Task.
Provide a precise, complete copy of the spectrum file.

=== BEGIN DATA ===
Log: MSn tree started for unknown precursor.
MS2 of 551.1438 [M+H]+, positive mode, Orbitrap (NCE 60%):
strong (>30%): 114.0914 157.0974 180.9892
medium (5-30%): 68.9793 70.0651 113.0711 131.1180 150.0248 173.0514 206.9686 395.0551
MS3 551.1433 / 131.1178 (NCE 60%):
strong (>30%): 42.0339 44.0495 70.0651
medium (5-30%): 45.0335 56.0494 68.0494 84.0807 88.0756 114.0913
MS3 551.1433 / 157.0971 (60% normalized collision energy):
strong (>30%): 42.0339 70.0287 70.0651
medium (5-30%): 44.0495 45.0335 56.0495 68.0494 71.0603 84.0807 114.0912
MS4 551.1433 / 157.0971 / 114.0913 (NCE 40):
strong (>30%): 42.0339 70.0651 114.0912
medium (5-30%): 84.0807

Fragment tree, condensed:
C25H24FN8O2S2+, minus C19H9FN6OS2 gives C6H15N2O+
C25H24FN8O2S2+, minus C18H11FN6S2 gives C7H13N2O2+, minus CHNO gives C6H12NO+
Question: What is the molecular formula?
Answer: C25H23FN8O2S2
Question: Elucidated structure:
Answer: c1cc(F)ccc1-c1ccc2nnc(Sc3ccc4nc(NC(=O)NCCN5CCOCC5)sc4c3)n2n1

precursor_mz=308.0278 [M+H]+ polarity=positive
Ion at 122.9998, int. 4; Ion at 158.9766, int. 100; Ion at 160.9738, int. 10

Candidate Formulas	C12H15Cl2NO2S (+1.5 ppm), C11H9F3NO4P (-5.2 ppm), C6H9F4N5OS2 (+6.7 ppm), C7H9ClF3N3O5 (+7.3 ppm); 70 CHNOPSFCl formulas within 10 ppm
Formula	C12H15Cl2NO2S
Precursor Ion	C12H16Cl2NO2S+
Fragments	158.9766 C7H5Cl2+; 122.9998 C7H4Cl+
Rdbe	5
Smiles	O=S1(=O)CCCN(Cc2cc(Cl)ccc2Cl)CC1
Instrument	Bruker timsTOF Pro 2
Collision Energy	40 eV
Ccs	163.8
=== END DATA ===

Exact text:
Log: MSn tree started for unknown precursor.
MS2 of 551.1438 [M+H]+, positive mode, Orbitrap (NCE 60%):
strong (>30%): 114.0914 157.0974 180.9892
medium (5-30%): 68.9793 70.0651 113.0711 131.1180 150.0248 173.0514 206.9686 395.0551
MS3 551.1433 / 131.1178 (NCE 60%):
strong (>30%): 42.0339 44.0495 70.0651
medium (5-30%): 45.0335 56.0494 68.0494 84.0807 88.0756 114.0913
MS3 551.1433 / 157.0971 (60% normalized collision energy):
strong (>30%): 42.0339 70.0287 70.0651
medium (5-30%): 44.0495 45.0335 56.0495 68.0494 71.0603 84.0807 114.0912
MS4 551.1433 / 157.0971 / 114.0913 (NCE 40):
strong (>30%): 42.0339 70.0651 114.0912
medium (5-30%): 84.0807

Fragment tree, condensed:
C25H24FN8O2S2+, minus C19H9FN6OS2 gives C6H15N2O+
C25H24FN8O2S2+, minus C18H11FN6S2 gives C7H13N2O2+, minus CHNO gives C6H12NO+
Question: What is the molecular formula?
Answer: C25H23FN8O2S2
Question: Elucidated structure:
Answer: c1cc(F)ccc1-c1ccc2nnc(Sc3ccc4nc(NC(=O)NCCN5CCOCC5)sc4c3)n2n1

precursor_mz=308.0278 [M+H]+ polarity=positive
Ion at 122.9998, int. 4; Ion at 158.9766, int. 100; Ion at 160.9738, int. 10

Candidate Formulas	C12H15Cl2NO2S (+1.5 ppm), C11H9F3NO4P (-5.2 ppm), C6H9F4N5OS2 (+6.7 ppm), C7H9ClF3N3O5 (+7.3 ppm); 70 CHNOPSFCl formulas within 10 ppm
Formula	C12H15Cl2NO2S
Precursor Ion	C12H16Cl2NO2S+
Fragments	158.9766 C7H5Cl2+; 122.9998 C7H4Cl+
Rdbe	5
Smiles	O=S1(=O)CCCN(Cc2cc(Cl)ccc2Cl)CC1
Instrument	Bruker timsTOF Pro 2
Collision Energy	40 eV
Ccs	163.8